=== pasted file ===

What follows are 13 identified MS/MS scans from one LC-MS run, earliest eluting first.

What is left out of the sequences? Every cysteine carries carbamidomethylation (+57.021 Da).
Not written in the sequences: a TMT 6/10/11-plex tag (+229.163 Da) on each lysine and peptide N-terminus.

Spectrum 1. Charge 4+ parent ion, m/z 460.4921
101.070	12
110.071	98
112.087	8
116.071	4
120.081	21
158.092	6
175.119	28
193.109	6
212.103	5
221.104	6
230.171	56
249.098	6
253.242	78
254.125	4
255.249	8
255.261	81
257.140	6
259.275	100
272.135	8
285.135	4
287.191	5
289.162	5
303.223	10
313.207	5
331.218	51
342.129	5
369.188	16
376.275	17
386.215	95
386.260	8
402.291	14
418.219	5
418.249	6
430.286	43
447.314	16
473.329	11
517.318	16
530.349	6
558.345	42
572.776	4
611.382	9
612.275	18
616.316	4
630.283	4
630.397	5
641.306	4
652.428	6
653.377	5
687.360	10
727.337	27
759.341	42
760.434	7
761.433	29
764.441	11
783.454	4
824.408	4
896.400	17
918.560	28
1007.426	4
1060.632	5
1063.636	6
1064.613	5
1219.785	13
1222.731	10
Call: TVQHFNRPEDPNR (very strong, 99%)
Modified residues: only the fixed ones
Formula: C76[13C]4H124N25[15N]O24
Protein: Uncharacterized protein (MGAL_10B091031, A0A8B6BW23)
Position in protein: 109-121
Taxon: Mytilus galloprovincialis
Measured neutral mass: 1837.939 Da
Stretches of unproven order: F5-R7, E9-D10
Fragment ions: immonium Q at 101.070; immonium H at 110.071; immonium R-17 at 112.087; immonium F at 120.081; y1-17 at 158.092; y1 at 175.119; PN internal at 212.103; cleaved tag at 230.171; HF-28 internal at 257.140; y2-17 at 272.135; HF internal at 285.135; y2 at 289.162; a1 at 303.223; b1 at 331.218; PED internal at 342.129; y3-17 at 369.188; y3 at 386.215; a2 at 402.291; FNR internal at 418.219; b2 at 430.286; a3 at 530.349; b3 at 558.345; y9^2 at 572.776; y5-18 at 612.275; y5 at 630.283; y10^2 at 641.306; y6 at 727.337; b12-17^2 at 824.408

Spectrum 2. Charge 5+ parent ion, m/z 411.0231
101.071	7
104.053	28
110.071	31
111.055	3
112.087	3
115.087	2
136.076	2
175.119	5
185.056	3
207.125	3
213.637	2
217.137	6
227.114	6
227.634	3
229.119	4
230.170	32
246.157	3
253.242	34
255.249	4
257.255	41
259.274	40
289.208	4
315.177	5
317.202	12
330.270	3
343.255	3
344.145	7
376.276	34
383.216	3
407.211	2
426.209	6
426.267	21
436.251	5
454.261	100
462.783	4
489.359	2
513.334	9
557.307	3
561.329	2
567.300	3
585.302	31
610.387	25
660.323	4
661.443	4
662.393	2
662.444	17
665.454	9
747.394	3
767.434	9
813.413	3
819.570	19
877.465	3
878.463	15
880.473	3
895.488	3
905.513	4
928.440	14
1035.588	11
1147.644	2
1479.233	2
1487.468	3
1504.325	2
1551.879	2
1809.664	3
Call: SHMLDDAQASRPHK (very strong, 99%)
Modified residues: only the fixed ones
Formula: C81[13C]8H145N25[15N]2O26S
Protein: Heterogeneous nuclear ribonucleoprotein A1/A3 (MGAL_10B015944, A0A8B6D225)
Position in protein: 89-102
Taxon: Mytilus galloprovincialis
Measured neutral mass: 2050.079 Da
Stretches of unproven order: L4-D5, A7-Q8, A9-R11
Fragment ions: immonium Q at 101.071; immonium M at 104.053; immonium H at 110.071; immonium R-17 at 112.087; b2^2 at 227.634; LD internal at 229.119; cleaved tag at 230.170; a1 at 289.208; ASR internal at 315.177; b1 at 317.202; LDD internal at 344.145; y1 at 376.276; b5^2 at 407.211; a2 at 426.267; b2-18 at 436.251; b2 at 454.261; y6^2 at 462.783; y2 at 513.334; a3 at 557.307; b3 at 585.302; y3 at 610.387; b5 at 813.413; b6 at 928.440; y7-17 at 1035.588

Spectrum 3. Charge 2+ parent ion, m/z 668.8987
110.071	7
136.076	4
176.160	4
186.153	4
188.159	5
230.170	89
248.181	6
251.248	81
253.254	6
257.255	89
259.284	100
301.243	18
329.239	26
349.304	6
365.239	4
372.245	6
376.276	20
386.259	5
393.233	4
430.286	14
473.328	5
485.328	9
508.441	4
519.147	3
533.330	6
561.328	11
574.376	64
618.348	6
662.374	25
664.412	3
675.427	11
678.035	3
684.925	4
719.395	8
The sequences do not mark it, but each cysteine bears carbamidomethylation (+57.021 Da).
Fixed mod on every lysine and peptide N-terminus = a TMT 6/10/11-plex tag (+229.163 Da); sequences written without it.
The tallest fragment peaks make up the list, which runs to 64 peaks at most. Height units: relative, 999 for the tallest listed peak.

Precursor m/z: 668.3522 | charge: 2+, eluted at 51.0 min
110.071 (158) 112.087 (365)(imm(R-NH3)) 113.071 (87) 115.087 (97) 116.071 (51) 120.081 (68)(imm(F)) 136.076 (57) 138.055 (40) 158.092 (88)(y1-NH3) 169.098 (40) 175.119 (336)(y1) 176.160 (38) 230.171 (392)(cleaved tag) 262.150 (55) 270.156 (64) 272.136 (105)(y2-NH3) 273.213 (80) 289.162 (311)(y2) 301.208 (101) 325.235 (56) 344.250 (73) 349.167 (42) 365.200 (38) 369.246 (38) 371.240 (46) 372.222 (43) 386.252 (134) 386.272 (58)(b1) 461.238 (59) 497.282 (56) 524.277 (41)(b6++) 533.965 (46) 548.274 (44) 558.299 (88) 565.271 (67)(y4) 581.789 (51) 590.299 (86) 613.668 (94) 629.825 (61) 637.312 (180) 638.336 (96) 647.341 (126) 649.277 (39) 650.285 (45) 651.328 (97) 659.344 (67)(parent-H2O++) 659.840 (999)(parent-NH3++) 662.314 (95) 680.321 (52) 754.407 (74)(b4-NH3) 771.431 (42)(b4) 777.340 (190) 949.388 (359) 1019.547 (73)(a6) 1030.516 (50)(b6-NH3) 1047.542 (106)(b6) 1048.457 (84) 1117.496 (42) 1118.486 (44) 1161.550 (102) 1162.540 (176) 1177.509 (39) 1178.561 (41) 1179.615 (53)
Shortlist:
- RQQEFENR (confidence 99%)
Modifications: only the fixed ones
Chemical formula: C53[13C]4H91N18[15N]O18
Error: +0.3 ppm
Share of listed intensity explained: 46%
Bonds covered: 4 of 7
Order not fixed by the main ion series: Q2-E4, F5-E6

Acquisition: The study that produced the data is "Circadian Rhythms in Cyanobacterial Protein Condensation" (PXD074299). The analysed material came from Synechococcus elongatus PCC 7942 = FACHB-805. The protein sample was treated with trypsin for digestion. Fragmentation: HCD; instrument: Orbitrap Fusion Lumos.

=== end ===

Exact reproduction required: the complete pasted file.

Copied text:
What follows are 13 identified MS/MS scans from one LC-MS run, earliest eluting first.

What is left out of the sequences? Every cysteine carries carbamidomethylation (+57.021 Da).
Not written in the sequences: a TMT 6/10/11-plex tag (+229.163 Da) on each lysine and peptide N-terminus.

Spectrum 1. Charge 4+ parent ion, m/z 460.4921
101.070	12
110.071	98
112.087	8
116.071	4
120.081	21
158.092	6
175.119	28
193.109	6
212.103	5
221.104	6
230.171	56
249.098	6
253.242	78
254.125	4
255.249	8
255.261	81
257.140	6
259.275	100
272.135	8
285.135	4
287.191	5
289.162	5
303.223	10
313.207	5
331.218	51
342.129	5
369.188	16
376.275	17
386.215	95
386.260	8
402.291	14
418.219	5
418.249	6
430.286	43
447.314	16
473.329	11
517.318	16
530.349	6
558.345	42
572.776	4
611.382	9
612.275	18
616.316	4
630.283	4
630.397	5
641.306	4
652.428	6
653.377	5
687.360	10
727.337	27
759.341	42
760.434	7
761.433	29
764.441	11
783.454	4
824.408	4
896.400	17
918.560	28
1007.426	4
1060.632	5
1063.636	6
1064.613	5
1219.785	13
1222.731	10
Call: TVQHFNRPEDPNR (very strong, 99%)
Modified residues: only the fixed ones
Formula: C76[13C]4H124N25[15N]O24
Protein: Uncharacterized protein (MGAL_10B091031, A0A8B6BW23)
Position in protein: 109-121
Taxon: Mytilus galloprovincialis
Measured neutral mass: 1837.939 Da
Stretches of unproven order: F5-R7, E9-D10
Fragment ions: immonium Q at 101.070; immonium H at 110.071; immonium R-17 at 112.087; immonium F at 120.081; y1-17 at 158.092; y1 at 175.119; PN internal at 212.103; cleaved tag at 230.171; HF-28 internal at 257.140; y2-17 at 272.135; HF internal at 285.135; y2 at 289.162; a1 at 303.223; b1 at 331.218; PED internal at 342.129; y3-17 at 369.188; y3 at 386.215; a2 at 402.291; FNR internal at 418.219; b2 at 430.286; a3 at 530.349; b3 at 558.345; y9^2 at 572.776; y5-18 at 612.275; y5 at 630.283; y10^2 at 641.306; y6 at 727.337; b12-17^2 at 824.408

Spectrum 2. Charge 5+ parent ion, m/z 411.0231
101.071	7
104.053	28
110.071	31
111.055	3
112.087	3
115.087	2
136.076	2
175.119	5
185.056	3
207.125	3
213.637	2
217.137	6
227.114	6
227.634	3
229.119	4
230.170	32
246.157	3
253.242	34
255.249	4
257.255	41
259.274	40
289.208	4
315.177	5
317.202	12
330.270	3
343.255	3
344.145	7
376.276	34
383.216	3
407.211	2
426.209	6
426.267	21
436.251	5
454.261	100
462.783	4
489.359	2
513.334	9
557.307	3
561.329	2
567.300	3
585.302	31
610.387	25
660.323	4
661.443	4
662.393	2
662.444	17
665.454	9
747.394	3
767.434	9
813.413	3
819.570	19
877.465	3
878.463	15
880.473	3
895.488	3
905.513	4
928.440	14
1035.588	11
1147.644	2
1479.233	2
1487.468	3
1504.325	2
1551.879	2
1809.664	3
Call: SHMLDDAQASRPHK (very strong, 99%)
Modified residues: only the fixed ones
Formula: C81[13C]8H145N25[15N]2O26S
Protein: Heterogeneous nuclear ribonucleoprotein A1/A3 (MGAL_10B015944, A0A8B6D225)
Position in protein: 89-102
Taxon: Mytilus galloprovincialis
Measured neutral mass: 2050.079 Da
Stretches of unproven order: L4-D5, A7-Q8, A9-R11
Fragment ions: immonium Q at 101.071; immonium M at 104.053; immonium H at 110.071; immonium R-17 at 112.087; b2^2 at 227.634; LD internal at 229.119; cleaved tag at 230.170; a1 at 289.208; ASR internal at 315.177; b1 at 317.202; LDD internal at 344.145; y1 at 376.276; b5^2 at 407.211; a2 at 426.267; b2-18 at 436.251; b2 at 454.261; y6^2 at 462.783; y2 at 513.334; a3 at 557.307; b3 at 585.302; y3 at 610.387; b5 at 813.413; b6 at 928.440; y7-17 at 1035.588

Spectrum 3. Charge 2+ parent ion, m/z 668.8987
110.071	7
136.076	4
176.160	4
186.153	4
188.159	5
230.170	89
248.181	6
251.248	81
253.254	6
257.255	89
259.284	100
301.243	18
329.239	26
349.304	6
365.239	4
372.245	6
376.276	20
386.259	5
393.233	4
430.286	14
473.328	5
485.328	9
508.441	4
519.147	3
533.330	6
561.328	11
574.376	64
618.348	6
662.374	25
664.412	3
675.427	11
678.035	3
684.925	4
719.395	8
The sequences do not mark it, but each cysteine bears carbamidomethylation (+57.021 Da).
Fixed mod on every lysine and peptide N-terminus = a TMT 6/10/11-plex tag (+229.163 Da); sequences written without it.
The tallest fragment peaks make up the list, which runs to 64 peaks at most. Height units: relative, 999 for the tallest listed peak.

Precursor m/z: 668.3522 | charge: 2+, eluted at 51.0 min
110.071 (158) 112.087 (365)(imm(R-NH3)) 113.071 (87) 115.087 (97) 116.071 (51) 120.081 (68)(imm(F)) 136.076 (57) 138.055 (40) 158.092 (88)(y1-NH3) 169.098 (40) 175.119 (336)(y1) 176.160 (38) 230.171 (392)(cleaved tag) 262.150 (55) 270.156 (64) 272.136 (105)(y2-NH3) 273.213 (80) 289.162 (311)(y2) 301.208 (101) 325.235 (56) 344.250 (73) 349.167 (42) 365.200 (38) 369.246 (38) 371.240 (46) 372.222 (43) 386.252 (134) 386.272 (58)(b1) 461.238 (59) 497.282 (56) 524.277 (41)(b6++) 533.965 (46) 548.274 (44) 558.299 (88) 565.271 (67)(y4) 581.789 (51) 590.299 (86) 613.668 (94) 629.825 (61) 637.312 (180) 638.336 (96) 647.341 (126) 649.277 (39) 650.285 (45) 651.328 (97) 659.344 (67)(parent-H2O++) 659.840 (999)(parent-NH3++) 662.314 (95) 680.321 (52) 754.407 (74)(b4-NH3) 771.431 (42)(b4) 777.340 (190) 949.388 (359) 1019.547 (73)(a6) 1030.516 (50)(b6-NH3) 1047.542 (106)(b6) 1048.457 (84) 1117.496 (42) 1118.486 (44) 1161.550 (102) 1162.540 (176) 1177.509 (39) 1178.561 (41) 1179.615 (53)
Shortlist:
- RQQEFENR (confidence 99%)
Modifications: only the fixed ones
Chemical formula: C53[13C]4H91N18[15N]O18
Error: +0.3 ppm
Share of listed intensity explained: 46%
Bonds covered: 4 of 7
Order not fixed by the main ion series: Q2-E4, F5-E6

Acquisition: The study that produced the data is "Circadian Rhythms in Cyanobacterial Protein Condensation" (PXD074299). The analysed material came from Synechococcus elongatus PCC 7942 = FACHB-805. The protein sample was treated with trypsin for digestion. Fragmentation: HCD; instrument: Orbitrap Fusion Lumos.